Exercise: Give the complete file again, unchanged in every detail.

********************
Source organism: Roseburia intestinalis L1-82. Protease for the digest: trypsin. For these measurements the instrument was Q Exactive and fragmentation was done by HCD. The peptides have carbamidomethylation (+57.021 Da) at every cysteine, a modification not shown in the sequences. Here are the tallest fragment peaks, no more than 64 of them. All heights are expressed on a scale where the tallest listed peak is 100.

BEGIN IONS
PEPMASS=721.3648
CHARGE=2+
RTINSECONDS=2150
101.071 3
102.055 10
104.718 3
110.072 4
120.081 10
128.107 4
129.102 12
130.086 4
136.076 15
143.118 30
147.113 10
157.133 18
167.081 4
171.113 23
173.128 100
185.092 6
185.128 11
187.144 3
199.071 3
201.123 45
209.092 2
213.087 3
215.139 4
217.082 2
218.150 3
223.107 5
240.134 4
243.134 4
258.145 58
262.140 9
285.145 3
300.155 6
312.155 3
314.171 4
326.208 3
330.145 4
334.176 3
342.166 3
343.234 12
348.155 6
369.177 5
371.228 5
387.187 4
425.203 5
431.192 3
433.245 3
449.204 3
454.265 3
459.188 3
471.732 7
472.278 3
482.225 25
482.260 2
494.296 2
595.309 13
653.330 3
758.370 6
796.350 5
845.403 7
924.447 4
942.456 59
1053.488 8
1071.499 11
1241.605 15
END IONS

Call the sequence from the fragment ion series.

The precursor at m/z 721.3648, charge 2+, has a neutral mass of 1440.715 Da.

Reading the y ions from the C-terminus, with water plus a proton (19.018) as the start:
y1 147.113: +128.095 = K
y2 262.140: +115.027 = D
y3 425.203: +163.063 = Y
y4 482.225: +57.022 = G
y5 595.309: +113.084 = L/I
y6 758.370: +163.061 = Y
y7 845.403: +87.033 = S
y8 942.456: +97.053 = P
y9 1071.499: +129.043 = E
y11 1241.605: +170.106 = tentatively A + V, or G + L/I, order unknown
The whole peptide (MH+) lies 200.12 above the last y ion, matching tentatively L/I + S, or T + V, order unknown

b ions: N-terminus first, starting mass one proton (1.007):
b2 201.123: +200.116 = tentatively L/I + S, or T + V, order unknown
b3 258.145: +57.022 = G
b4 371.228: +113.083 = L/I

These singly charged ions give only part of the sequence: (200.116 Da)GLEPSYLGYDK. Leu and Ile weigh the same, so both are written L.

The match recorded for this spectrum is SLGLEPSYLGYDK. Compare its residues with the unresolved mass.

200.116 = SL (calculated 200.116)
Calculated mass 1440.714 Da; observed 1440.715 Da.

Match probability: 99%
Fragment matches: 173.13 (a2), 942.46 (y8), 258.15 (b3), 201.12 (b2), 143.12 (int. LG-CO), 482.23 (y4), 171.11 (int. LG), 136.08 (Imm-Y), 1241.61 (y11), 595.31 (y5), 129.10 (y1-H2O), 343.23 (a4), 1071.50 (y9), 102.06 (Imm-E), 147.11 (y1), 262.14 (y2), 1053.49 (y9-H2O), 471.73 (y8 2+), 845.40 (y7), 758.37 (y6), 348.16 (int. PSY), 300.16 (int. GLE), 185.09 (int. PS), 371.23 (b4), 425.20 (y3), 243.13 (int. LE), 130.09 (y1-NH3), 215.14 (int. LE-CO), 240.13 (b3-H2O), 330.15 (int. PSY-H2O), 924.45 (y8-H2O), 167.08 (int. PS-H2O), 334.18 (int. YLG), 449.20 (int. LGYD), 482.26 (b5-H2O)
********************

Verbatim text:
Source organism: Roseburia intestinalis L1-82. Protease for the digest: trypsin. For these measurements the instrument was Q Exactive and fragmentation was done by HCD. The peptides have carbamidomethylation (+57.021 Da) at every cysteine, a modification not shown in the sequences. Here are the tallest fragment peaks, no more than 64 of them. All heights are expressed on a scale where the tallest listed peak is 100.

BEGIN IONS
PEPMASS=721.3648
CHARGE=2+
RTINSECONDS=2150
101.071 3
102.055 10
104.718 3
110.072 4
120.081 10
128.107 4
129.102 12
130.086 4
136.076 15
143.118 30
147.113 10
157.133 18
167.081 4
171.113 23
173.128 100
185.092 6
185.128 11
187.144 3
199.071 3
201.123 45
209.092 2
213.087 3
215.139 4
217.082 2
218.150 3
223.107 5
240.134 4
243.134 4
258.145 58
262.140 9
285.145 3
300.155 6
312.155 3
314.171 4
326.208 3
330.145 4
334.176 3
342.166 3
343.234 12
348.155 6
369.177 5
371.228 5
387.187 4
425.203 5
431.192 3
433.245 3
449.204 3
454.265 3
459.188 3
471.732 7
472.278 3
482.225 25
482.260 2
494.296 2
595.309 13
653.330 3
758.370 6
796.350 5
845.403 7
924.447 4
942.456 59
1053.488 8
1071.499 11
1241.605 15
END IONS

Call the sequence from the fragment ion series.

The precursor at m/z 721.3648, charge 2+, has a neutral mass of 1440.715 Da.

Reading the y ions from the C-terminus, with water plus a proton (19.018) as the start:
y1 147.113: +128.095 = K
y2 262.140: +115.027 = D
y3 425.203: +163.063 = Y
y4 482.225: +57.022 = G
y5 595.309: +113.084 = L/I
y6 758.370: +163.061 = Y
y7 845.403: +87.033 = S
y8 942.456: +97.053 = P
y9 1071.499: +129.043 = E
y11 1241.605: +170.106 = tentatively A + V, or G + L/I, order unknown
The whole peptide (MH+) lies 200.12 above the last y ion, matching tentatively L/I + S, or T + V, order unknown

b ions: N-terminus first, starting mass one proton (1.007):
b2 201.123: +200.116 = tentatively L/I + S, or T + V, order unknown
b3 258.145: +57.022 = G
b4 371.228: +113.083 = L/I

These singly charged ions give only part of the sequence: (200.116 Da)GLEPSYLGYDK. Leu and Ile weigh the same, so both are written L.

The match recorded for this spectrum is SLGLEPSYLGYDK. Compare its residues with the unresolved mass.

200.116 = SL (calculated 200.116)
Calculated mass 1440.714 Da; observed 1440.715 Da.

Match probability: 99%
Fragment matches: 173.13 (a2), 942.46 (y8), 258.15 (b3), 201.12 (b2), 143.12 (int. LG-CO), 482.23 (y4), 171.11 (int. LG), 136.08 (Imm-Y), 1241.61 (y11), 595.31 (y5), 129.10 (y1-H2O), 343.23 (a4), 1071.50 (y9), 102.06 (Imm-E), 147.11 (y1), 262.14 (y2), 1053.49 (y9-H2O), 471.73 (y8 2+), 845.40 (y7), 758.37 (y6), 348.16 (int. PSY), 300.16 (int. GLE), 185.09 (int. PS), 371.23 (b4), 425.20 (y3), 243.13 (int. LE), 130.09 (y1-NH3), 215.14 (int. LE-CO), 240.13 (b3-H2O), 330.15 (int. PSY-H2O), 924.45 (y8-H2O), 167.08 (int. PS-H2O), 334.18 (int. YLG), 449.20 (int. LGYD), 482.26 (b5-H2O)